June 19, 2014
It only seems appropriate, doesn’t it, that the do-it-yourself social media site would introduce a do-it-yourself promotional option. Pinterest is now offering DIY Promoted Pins, which allow businesses to pick and choose which pins they’d like to promote to which audience. It’s aimed at small- and medium-sized businesses.
It’s a big step for Pinterest, which only recently began serving up advertising of any kind on the site. The social network has been adamant about making its advertising feel organic, so as not to alienate users who have gone so long without ads of any type on the site.
What exactly does the program entail, who’s eligible, and how can it be used? Here’s an in-depth look at the new DIY Promoted Pins.
Pinterest Comes of Age
First, a bit of background on Pinterest. The site has moved past the web ingénue stage and become one of the most firmly established social media sites. Pinterest now has more than 70 million users, and the typical pinner:
- Is female
- Posts an average 158 pins
- Tends to use the site in the evening
- Has an average of 67 followers
Perhaps most interestingly, Pinterest drives more traffic to websites than other, longer-lived social networks including Twitter and Reddit. That makes it an incredibly valuable marketing tool, because it means people will actually use the site to find new destinations. While they can easily get sucked into an Instagram or Twitter vortex, looking at new photos or reading new tweets for hours without ever going off the site, Pinterest sends people somewhere else.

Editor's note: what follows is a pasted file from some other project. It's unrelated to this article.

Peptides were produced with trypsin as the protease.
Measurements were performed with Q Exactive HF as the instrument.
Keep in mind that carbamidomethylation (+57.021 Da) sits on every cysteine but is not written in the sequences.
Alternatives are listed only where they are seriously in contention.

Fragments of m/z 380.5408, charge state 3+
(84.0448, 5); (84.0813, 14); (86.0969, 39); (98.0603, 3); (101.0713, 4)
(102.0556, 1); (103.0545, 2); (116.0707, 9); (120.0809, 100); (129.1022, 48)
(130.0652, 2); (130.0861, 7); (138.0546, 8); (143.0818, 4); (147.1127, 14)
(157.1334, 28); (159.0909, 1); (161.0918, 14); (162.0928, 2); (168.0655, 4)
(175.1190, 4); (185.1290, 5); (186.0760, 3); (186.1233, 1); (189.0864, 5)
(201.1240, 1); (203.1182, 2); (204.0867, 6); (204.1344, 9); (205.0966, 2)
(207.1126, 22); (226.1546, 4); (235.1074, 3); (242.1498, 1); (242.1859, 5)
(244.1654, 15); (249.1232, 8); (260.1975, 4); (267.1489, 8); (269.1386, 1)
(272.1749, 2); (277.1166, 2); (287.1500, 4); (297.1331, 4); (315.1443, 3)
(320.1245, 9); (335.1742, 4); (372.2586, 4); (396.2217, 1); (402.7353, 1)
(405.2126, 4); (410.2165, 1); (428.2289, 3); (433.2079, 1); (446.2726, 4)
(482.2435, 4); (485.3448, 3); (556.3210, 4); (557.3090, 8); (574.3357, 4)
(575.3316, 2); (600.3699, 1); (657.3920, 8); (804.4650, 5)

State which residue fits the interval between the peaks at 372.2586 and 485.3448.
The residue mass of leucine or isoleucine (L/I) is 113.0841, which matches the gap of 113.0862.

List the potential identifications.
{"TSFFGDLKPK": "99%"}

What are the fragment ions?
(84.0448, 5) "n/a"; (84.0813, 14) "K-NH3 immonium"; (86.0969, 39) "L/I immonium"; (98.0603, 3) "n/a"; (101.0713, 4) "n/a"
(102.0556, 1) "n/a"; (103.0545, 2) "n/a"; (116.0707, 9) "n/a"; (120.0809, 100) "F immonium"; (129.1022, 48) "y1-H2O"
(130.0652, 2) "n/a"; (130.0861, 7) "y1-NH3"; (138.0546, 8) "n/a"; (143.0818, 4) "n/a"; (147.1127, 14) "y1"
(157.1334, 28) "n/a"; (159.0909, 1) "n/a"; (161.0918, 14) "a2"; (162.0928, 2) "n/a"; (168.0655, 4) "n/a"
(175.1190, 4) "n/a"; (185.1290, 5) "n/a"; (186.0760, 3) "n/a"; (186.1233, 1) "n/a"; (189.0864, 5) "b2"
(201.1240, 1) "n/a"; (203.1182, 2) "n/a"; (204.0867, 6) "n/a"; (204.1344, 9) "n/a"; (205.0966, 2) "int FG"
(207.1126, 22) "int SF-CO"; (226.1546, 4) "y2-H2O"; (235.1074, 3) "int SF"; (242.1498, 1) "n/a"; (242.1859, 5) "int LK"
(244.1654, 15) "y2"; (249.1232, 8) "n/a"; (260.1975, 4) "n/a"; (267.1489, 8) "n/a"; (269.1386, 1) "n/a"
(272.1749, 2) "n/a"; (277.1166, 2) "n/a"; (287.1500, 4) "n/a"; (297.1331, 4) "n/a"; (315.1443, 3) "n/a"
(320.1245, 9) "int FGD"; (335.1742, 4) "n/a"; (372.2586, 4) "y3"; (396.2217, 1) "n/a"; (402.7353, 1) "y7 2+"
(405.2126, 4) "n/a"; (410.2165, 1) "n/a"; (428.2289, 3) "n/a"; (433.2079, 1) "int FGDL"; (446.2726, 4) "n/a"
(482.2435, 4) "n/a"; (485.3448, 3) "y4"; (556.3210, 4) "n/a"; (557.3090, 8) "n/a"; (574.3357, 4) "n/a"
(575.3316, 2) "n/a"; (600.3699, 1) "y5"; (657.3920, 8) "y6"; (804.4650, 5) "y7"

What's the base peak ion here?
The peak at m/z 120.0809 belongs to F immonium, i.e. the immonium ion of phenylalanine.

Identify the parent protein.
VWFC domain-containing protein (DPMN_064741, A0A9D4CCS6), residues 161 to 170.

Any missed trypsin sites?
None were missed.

For businesses hoping to get potential customers to look at their products, that’s incredibly valuable. And DIY Promoted Pins can play a big role in that.
How DIY Promoted Pins Work
The DIY option was created for smaller businesses interested in a pay-per-click model rather than a straight CPM model, in which the advertiser pays a standard rate for every 1,000 impressions. Small businesses tend to have much less robust advertising budgets, and so it makes sense to pay for only the traffic that turns into actual leads, rather than just who saw your ad.
There are four steps to the new DIY Promoted Pins:
- Pick the pin you want to promote: It can be anything on your page, but preferably something that connects to a product or concept you’re most interested in promoting.
- Choose who you want to see the Promoted Pin: Like other social networks, Pinterest allows you to target by demographic so that you’re reaching a very specific slice of users.
- Pay: You’ll only be responsible for clicks to your web site. You don’t pay for impressions of people who don’t click through.
- Track and monitor your performance: Like any PPC campaign, you’ll need to modify your settings based on what is and isn’t working. For instance, you may find that you want to target a different demographic after you see who’s been clicking on the ad, or you may realize that a pin you posted months ago would be a better fit for the campaign than a recent one.
Availability of DIY Promoted Pins